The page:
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Jun
23
reviewed Close What is the danger if a non-prime is chosen for RSA?
Jun
23
reviewed Leave Open An electronic voting system
Jun
23
awarded  Caucus
Jun
23
awarded  Constituent
Jun
23
reviewed Leave Open Is it possible to break enigma code with a todays laptop
Jun
23
reviewed Leave Open An example of Knapsack Cryptosystem cracks/attacks?
Jun
3
comment Approach towards anonymous e-voting
@Alok, visual cryptography is not a very good solution for two reasons. One is the complexity - how do I know that lining up two bits of paper proves anything? To counter it, consider that XOR has no inherent security, so I can produce a matrix of dots that displays "JOHNSON" when combined with mask A, but displays "SMITH" when combined with mask B. (Consider the cheating section of that same article.) The other problem goes back to election secrecy, and that you must not be able to leave the polling place with evidence of how you voted (or else you could sell your vote.)
Apr
27
reviewed Approve How does asymmetric encryption work?
Apr
27
reviewed No Action Needed Does SRP reduce to DH key exchange when shared password is not secret?
Apr
27
reviewed No Action Needed Question about decryption
Apr
27
reviewed Close How to decrypt a '.enc' file that has been encrypted with RSA using a public key?
Mar
25
comment Authentication using a one-time pad
Have you modeled the value this system is protecting? $2^{32}$ sounds like it would be very simple to brute force attack it. All an attacker needs to do is forge a key offset of 0 for each message, and he has the winning hand. I like @poncho's suggestion of using a minimal-memory strong cypher as both the encryption and hash mechanisms, which gets further away from the roll-your-own nature of the OTP suggestion.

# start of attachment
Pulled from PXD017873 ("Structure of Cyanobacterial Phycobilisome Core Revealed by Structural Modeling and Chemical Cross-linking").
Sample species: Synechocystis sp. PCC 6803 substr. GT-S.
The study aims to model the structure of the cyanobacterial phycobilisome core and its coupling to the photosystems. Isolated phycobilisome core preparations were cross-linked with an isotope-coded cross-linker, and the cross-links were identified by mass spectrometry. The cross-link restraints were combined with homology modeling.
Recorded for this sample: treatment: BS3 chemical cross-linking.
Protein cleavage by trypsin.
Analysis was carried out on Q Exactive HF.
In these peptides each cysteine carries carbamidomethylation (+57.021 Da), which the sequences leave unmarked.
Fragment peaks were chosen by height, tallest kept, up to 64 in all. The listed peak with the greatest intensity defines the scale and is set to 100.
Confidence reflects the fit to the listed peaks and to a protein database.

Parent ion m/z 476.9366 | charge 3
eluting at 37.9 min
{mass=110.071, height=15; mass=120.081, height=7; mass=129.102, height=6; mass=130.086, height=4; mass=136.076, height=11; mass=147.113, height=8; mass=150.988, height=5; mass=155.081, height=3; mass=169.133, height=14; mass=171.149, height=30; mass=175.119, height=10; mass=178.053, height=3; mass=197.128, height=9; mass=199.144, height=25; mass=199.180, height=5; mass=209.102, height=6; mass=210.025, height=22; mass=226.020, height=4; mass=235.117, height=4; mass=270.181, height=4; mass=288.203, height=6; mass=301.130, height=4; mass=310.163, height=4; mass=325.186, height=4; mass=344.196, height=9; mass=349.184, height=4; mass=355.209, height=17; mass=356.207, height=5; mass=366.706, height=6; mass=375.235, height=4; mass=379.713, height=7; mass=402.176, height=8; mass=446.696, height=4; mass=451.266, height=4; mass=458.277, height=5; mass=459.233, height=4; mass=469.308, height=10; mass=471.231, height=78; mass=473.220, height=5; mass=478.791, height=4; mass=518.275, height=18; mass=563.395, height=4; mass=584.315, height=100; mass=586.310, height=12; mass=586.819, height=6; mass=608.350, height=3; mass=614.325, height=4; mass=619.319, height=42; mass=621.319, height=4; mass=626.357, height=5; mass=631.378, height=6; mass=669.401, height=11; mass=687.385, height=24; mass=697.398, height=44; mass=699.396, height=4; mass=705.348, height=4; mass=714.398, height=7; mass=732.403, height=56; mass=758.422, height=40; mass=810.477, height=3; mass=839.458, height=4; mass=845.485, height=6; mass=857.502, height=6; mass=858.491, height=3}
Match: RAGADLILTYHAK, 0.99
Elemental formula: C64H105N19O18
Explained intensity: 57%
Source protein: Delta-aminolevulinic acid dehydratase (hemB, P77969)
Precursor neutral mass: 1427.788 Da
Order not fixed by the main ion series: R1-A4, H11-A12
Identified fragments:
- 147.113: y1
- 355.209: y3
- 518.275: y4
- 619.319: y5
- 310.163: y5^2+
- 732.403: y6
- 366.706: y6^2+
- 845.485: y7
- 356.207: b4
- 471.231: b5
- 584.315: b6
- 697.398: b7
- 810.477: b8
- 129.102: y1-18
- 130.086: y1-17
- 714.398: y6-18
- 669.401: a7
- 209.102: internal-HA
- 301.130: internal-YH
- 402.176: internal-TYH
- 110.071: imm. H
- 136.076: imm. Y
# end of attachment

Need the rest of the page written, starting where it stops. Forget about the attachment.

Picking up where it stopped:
Mar
24
comment Authentication using a one-time pad
Not hare-brained, but you need enough bits in each of message to defend against corrupted or tampered messages, which takes a lot more than 4 bits. You also need to consider how these machines will securely re-sync if a message is lost. Restarting a one-time pad would make it be more than one-time!
Mar
24
comment credit card number encryption using aes-ctr mode
it's been a few years since I've seen them, but they were issued by American banks. I was,also basing my statement on your wording choice of "characters", not digits. 16 characters is 128 bits (ASCII), but you can obviously encode many more digits if you are willing to encode it as a big integer or BCD value. That conversion also risks loss of fidelity in the case where an issuer encodes any other value, such as a driver's license or proprietary gift card.
Mar
24
comment credit card number encryption using aes-ctr mode
Credit card account numbers are 16 digits today only by convention. The ISO standard (7314?) permits card numbers up to 22 digits in length. I've seen some debit card account numbers that are already up to 19 digits in length. I wouldn't recommend coupling the encryption mechanism to an arbitrary attribute controlled by 12,000 random bankers.
Mar
19
reviewed Leave Open AES encryption takes more time to decrypt than encrypt
Mar
19
answered Deciphering text encrypted with a changing cipher
Mar
13
reviewed Approve diffusion tag wiki excerpt
Mar
12
reviewed Approve what is the current actual budget - as of 2015 - needed to build a DES breaker machine?
Mar
11
reviewed Close Fault encryption attack on RSA